Chapter 10
Global Climate Change
1. Global Temperature Record
Regional Temperature Patterns
Predicting Climate Change
Forecasting Global Warming
• 100s to 1000s of assumptions
• Geophysical approach
– Fluid dynamic models
• Statistical approach
– Time-series analysis
2. Global Environmental Changes
Climate change: warmer, wetter, drier
Increasing atmospheric CO2
Habitat fragmentation and loss
Biotic insertions (invasive species),
deletions (local extinction)
• Pollution (mainly reactive nitrogen)
2a. Ecological Impacts
• Focus on Species
– Fundamental biological unit
– Global warming? Adapt; Migrate poleward
or higher elevation
Physiological Responses
Photosynthesis & Respiration
Rosenzweig, C, et al., 2008, Attributing physical and
biological impacts to anthropogenic climate change,
Nature, 453, 353.
2b. Ecological Impacts
• Species interactions lead
to a Community
• Communities are complex
• Complexity leads to
– What is biodiversity?
– Why is species richness
– Is functional diversity more
important than species
– Should we worry about rare
Tylianakis, JM, 2008, Global change and species
interactions in terrestrial ecosystems, Ecology Letters,
11, 1351.
Climate Change
Climate change vs Biotic invasion
2c. Ecological Impacts
• Focus on Ecosystems
• Ecosystem function
– Productivity
– Nutrient cycling
– Water cycling
• Ecosystem functions become ecosystems
services, depending on social template
• What if: biodiversity = ecosystem services
4. Adapting to Climate Change
• Develop Predictions of the future to guide
current and future actions (versus old
management: return to pre-existing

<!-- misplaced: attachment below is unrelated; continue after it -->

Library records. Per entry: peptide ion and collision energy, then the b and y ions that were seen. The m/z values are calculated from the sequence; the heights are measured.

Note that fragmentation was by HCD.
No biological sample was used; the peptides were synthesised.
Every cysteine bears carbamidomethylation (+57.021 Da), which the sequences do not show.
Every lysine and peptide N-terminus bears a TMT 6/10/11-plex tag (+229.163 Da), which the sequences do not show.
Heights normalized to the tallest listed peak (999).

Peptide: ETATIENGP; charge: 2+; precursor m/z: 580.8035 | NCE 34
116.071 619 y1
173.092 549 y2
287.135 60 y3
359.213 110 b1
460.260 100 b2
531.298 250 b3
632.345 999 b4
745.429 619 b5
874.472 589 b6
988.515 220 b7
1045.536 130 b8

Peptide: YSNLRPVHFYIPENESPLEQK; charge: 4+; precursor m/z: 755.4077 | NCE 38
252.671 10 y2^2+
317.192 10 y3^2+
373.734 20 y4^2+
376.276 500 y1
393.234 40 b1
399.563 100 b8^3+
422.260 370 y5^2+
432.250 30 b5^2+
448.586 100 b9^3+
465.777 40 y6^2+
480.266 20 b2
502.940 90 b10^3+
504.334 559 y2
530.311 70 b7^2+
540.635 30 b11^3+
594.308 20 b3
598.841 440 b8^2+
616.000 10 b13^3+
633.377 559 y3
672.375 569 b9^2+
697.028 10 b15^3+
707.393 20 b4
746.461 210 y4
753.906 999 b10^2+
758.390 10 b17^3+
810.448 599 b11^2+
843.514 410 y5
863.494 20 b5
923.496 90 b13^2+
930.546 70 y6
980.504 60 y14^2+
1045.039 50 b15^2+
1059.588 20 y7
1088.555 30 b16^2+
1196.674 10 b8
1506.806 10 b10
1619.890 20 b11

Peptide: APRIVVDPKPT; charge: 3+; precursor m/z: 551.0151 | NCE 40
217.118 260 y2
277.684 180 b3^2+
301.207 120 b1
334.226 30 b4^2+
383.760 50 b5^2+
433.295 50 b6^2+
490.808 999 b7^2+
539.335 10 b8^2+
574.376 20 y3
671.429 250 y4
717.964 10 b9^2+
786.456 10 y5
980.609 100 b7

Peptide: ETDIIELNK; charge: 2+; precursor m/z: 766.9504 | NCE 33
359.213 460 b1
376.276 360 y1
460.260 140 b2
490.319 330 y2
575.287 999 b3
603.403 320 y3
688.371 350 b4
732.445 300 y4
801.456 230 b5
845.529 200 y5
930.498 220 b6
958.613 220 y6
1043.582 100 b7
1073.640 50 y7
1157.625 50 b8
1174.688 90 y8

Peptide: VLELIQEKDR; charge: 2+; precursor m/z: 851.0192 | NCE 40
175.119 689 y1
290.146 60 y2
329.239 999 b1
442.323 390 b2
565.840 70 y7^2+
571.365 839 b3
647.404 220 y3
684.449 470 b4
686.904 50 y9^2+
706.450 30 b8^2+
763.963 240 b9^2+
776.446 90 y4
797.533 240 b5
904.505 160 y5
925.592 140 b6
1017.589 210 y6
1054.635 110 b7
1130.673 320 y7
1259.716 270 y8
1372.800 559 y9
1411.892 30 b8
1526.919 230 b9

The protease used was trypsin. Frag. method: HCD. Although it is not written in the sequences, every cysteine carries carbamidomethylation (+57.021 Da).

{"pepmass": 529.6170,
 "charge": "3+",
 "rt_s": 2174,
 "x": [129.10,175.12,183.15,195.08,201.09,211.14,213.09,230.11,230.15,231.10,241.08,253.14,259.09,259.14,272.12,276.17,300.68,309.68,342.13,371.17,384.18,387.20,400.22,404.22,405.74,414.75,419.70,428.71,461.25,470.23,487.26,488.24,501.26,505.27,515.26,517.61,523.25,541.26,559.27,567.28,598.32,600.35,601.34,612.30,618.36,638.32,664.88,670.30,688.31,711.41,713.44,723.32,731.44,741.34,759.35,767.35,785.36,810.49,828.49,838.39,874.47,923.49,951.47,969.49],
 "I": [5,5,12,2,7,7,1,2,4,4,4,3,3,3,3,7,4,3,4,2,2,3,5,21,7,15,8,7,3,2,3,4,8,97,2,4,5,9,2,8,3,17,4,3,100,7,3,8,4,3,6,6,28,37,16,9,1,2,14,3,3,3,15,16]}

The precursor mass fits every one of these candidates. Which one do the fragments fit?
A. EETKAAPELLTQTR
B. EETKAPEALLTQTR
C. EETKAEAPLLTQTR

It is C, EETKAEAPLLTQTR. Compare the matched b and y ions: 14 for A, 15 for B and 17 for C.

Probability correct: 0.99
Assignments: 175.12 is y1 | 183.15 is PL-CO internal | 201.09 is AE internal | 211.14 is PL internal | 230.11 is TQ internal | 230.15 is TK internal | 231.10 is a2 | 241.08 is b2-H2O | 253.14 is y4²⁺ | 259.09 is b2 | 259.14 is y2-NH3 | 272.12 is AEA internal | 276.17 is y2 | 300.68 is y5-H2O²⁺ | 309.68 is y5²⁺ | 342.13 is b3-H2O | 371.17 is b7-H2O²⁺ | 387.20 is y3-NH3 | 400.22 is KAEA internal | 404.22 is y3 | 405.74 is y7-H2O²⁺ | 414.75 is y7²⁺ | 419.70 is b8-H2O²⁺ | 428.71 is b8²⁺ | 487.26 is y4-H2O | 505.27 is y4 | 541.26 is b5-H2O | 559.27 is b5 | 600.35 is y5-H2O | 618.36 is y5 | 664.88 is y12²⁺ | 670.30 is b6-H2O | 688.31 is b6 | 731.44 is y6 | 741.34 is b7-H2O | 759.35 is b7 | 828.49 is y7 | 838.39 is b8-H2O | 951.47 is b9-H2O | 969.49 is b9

• Downscale predictions to the regional, local
• Recognize that Disturbances
(fire,flooding,diseases, hurricanes, etc.)
shape ecosystems
• Drought & Sea Level Rise are central to the
global change scene.
Adaptive Management
How to Cope with Climate Change & Biodiversity
• Develop refuges, parks reserves that
provide habitat for many species
• Connect reserves to allow migration
• Flexible management as conditions
change - constant monitoring and
modeling outcomes
1. Continuing Group Presentation
2. Final Course Assessment (oral/papery)
3. Final Course Article
Final Course Article
International Water Resource Management: Issues and Strategies
Due Date:
Before December 22, 2009
1) No less than 3,000 words either in English or in Chinese
2) Submission both in paper and by email. Please submit paper to
Room 226, Key Laboratory of the Eco-Environment of the
Three Gorges Reservoir, Teaching Building No. 29.
Email: or call 68253795 or
13883380115 if necessary.
1 project report 15%
1 group class presentation 25%
1 final course article 50%
Attendance, participation in class 10%
More Information
• A study group of 20-30 participants will
be organized.
• Each participant is required to have
good English and strong interest in
• The activities will be supported by SWU
and Cornell mainly through the Global
• Please send an email to me if you want
to join.